RYAN BAKKEN: Politics? Dull? Certainly not this year's N.D. session
Who says politics has to be boring? Not the North Dakota Legislature, which is off to a rousing start. The Legislature even has the attention of people whose newspaper reading usually is confined to the sports pages. The rapt interest is because ...
Who says politics has to be boring? Not the North Dakota Legislature, which is off to a rousing start.
The Legislature even has the attention of people whose newspaper reading usually is confined to the sports pages. The rapt interest is because its key topics include booze, the Fighting Sioux nickname and sex.
Let's review them in alphabetical order:
A House bill would prohibit alcohol at college sporting events with minors present.
Approval would impact two major sports. One is football, where tailgating ranks at least equal on the fun-meter with the actual watching of the game. It's a party on concrete.
UND's meteoric rise in attendance, tailgating and football victories happened simultaneously in the 1990s. The simultaneous part wasn't a coincidence. Football tailgating also is a huge attraction at NDSU, where tailgaters also engage in the testosterone-laced competition of who has the biggest . . . bus.
But the tailgating experience peaks at UND hockey games, where swilling cold ones happens before, after and during the competition. With 11,000-plus patrons, the Ralph Engelstad Arena is the largest sports bar in North Dakota, with the benefit of live action.
The skill and success of the team certainly contributes to packing the joint. The grandeur of the arena contributes to the ticket demand. And, so does the option of kicking back with some relaxants at the end of the workweek.
If the bill becomes law, it could mean a big hit for UND.
Of course, for many philosophical and practical reasons, it won't pass the Legislature. And, even if it did, the REA probably would ban minors before it banned beer. The electric bill at the REA is pretty high and it needs the profits that $6 draft beer brings.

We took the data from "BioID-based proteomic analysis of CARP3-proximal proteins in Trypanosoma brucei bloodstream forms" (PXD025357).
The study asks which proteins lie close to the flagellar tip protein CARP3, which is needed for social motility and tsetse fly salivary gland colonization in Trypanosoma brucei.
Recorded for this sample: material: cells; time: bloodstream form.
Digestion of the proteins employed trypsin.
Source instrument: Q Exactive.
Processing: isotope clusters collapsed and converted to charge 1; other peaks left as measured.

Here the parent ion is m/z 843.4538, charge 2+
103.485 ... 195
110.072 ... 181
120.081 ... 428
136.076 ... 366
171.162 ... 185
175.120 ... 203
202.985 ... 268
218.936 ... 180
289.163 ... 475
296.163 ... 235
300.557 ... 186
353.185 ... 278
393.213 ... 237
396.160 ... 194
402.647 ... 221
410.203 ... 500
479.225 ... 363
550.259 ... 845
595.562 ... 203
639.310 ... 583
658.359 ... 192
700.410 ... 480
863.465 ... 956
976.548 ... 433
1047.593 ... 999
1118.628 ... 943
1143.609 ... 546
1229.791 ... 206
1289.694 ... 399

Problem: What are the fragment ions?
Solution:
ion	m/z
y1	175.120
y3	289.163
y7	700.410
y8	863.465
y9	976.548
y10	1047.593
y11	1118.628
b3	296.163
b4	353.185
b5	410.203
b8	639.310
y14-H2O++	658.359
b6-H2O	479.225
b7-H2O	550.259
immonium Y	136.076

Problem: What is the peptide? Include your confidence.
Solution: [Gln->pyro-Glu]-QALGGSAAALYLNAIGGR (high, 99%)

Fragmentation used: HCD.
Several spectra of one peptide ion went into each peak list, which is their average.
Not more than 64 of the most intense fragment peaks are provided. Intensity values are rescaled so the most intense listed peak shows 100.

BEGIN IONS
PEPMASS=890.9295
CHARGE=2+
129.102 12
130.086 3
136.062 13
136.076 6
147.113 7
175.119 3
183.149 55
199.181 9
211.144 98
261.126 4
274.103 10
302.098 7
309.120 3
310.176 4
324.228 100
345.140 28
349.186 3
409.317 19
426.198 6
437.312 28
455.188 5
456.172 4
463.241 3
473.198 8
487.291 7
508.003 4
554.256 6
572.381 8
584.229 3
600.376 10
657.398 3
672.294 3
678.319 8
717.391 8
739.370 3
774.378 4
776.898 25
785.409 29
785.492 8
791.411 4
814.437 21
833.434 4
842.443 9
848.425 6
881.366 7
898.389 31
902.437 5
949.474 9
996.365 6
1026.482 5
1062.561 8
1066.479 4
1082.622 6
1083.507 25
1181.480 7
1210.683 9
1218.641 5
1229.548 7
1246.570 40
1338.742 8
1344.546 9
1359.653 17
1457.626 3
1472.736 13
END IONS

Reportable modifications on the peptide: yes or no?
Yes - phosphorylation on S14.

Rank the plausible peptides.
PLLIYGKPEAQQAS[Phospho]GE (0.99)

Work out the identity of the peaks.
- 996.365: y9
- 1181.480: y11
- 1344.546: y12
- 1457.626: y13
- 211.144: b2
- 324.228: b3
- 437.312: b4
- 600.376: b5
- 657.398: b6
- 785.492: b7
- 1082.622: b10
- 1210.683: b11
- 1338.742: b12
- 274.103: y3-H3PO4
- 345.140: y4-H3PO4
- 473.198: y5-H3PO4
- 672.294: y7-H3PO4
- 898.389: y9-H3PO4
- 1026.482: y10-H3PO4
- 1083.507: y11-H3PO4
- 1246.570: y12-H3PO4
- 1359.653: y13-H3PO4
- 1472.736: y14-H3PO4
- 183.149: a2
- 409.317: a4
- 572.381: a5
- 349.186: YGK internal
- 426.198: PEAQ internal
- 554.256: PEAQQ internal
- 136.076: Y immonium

- The Fighting Sioux nickname:
Several bills have been introduced in an attempt to retain the Fighting Sioux nickname and logo. The most prominent is by House Majority Leader Al Carlson, who would write the nickname and logo into state law.
"People want to keep the logo," Carlson cited as his motivation. A resident of Fargo, Carlson is a self-professed Bison fan.
So, pardon my skepticism, but I wonder if: A) Carlson is running for higher office, knowing that his position will win him more votes in North Dakota than it will lose; or B) as a Fargo resident and self-professed Bison fan, he's just further yanking the chain of the long-suffering UND supporters on both sides of the issue.
The Fargo Forum's editorial page has noted Carlson's appetite for grandstanding and attention-grabbing.
Like the alcohol restriction, this bill has little chance of passing. The North Dakota Legislature has a long history of passing as few new laws as possible.
This bill would require school districts to teach abstinence in the classroom. The lessons would include that "abstinence is the expected standard for all students" and that "sexual activity outside the context of marriage is likely to have harmful psychological and physical effects."
I'm confident most parents would agree that their minor children should abstain for a number of reasons. However, sex outside of marriage is "likely to have harmful psychological effects?" Huh? It that was the case, there would be more North Dakota adults -- including legislators -- who would be living inside mental institutions than outside of them.
Reach Bakken at (701) 780-1125; (800) 477-6572, ext. 125; or send e-mail to firstname.lastname@example.org .